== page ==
In general, the situation in Russia remains quite normal. We understand that we continue to have a budgetary surplus and the economy demonstrates, as I just said, very good growth rates. And I talked about this yesterday when we discussed the situation in the stock market. But the cabinet and the Central Bank must do everything necessary for attracting additional flows into our financial markets. This is quite clear today and it absolutely needs to be done.
I am sure that the situation that exists in the stock market is a temporary phenomenon that obviously does not reflect the objective state of the economy. The Russian stock market remains very attractive for investments, and serious investors understand this. For that reason we need to improve our management of the market. Now I will set out a few main aspects of our work to establish an international financial centre.
First. Already by 2008–2009 we need to adopt a full package of laws, other documents, regulations, which will be aimed at modernising the infrastructure of our financial markets and enhancing the instruments that are used there, including legislation on exchanges, on clearing services, and on a central depository. Securities of foreign issuers should also have direct access to the stock market. A wide range of traded assets must make the centre truly beneficial for both Russian and foreign participants. And conducting operations through advanced technology should become more reliable and cheaper.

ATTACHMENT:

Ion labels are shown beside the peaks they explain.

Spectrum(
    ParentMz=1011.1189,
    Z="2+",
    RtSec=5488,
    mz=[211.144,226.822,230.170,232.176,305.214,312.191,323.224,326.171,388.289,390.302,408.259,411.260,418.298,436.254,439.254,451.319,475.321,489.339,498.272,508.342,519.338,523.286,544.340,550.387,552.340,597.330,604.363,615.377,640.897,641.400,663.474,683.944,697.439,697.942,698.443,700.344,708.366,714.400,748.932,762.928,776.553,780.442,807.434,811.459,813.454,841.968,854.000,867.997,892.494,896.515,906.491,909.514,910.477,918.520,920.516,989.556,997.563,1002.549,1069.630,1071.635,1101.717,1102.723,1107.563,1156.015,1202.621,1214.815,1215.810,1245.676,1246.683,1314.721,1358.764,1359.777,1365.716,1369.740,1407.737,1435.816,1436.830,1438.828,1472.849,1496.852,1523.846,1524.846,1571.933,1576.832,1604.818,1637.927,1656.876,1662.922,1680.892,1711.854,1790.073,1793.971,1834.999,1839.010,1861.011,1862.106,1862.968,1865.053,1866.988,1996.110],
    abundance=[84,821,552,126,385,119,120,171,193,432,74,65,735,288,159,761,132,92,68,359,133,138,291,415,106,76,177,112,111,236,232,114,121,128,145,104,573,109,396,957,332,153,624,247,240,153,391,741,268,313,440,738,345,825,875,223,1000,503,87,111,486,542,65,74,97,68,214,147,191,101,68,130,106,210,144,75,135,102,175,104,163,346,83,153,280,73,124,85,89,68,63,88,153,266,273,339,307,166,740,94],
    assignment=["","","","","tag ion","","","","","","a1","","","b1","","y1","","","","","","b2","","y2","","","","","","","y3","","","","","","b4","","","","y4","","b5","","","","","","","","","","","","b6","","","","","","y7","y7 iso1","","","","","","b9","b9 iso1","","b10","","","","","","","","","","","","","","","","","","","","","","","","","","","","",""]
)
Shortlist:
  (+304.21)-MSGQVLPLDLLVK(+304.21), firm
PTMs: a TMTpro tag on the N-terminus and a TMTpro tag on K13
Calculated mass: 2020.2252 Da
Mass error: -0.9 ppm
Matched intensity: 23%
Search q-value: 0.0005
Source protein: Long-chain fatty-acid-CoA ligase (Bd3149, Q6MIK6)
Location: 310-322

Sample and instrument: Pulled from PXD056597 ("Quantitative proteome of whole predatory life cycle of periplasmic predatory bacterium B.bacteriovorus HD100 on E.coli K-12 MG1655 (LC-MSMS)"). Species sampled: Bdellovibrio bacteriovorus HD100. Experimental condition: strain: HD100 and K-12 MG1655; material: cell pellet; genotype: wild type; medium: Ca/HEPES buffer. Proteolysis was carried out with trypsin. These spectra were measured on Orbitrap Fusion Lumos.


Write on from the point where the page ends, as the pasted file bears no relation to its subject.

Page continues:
Once again I stress that the centre should provide easy access to transactions. This implies minimal registration and approval procedures for both issuers and investors, as well as for financial institutions.
Another special aspect, a fundamental one, is the special tax regime in financial markets. It must be also competitive and, therefore, attractive to foreign participants.
The second area of activity relates to ensuring the transparency of markets while protecting them from insider leaks and the manipulation of prices. The development of markets requires the improvement of corporate governance — this is a constant challenge — and the better protection of property rights in Russia. And, of course, we must continue to work to improve the overall financial literacy of our people, build up a positive general attitude to financial institutions and to existing procedures.
The third task consists in the development of the business environment. This includes creating a convenient transport and information infrastructure, simplifying visa rules and customs regimes and — in certain situations — rules relating to property rights. These are the guarantees which all investors require and, of course, Russia is no exception to this rule.
Another problem that is obvious to all, especially in situations where difficulties occur, relates to staffing. Training remains a very serious challenge both for our economy as a whole and for the financial market in particular.
In conclusion, I would like to point out that the scale of this challenge requires coordinated work. Only this can allow Russia to create a full-value financial centre in the next few years. I have no doubt that this will come about. And we will do everything so that the Moscow financial centre assumes its rightful place among the major international financial centres.
That is all I wanted to say at the beginning. Let us move on to our discussion.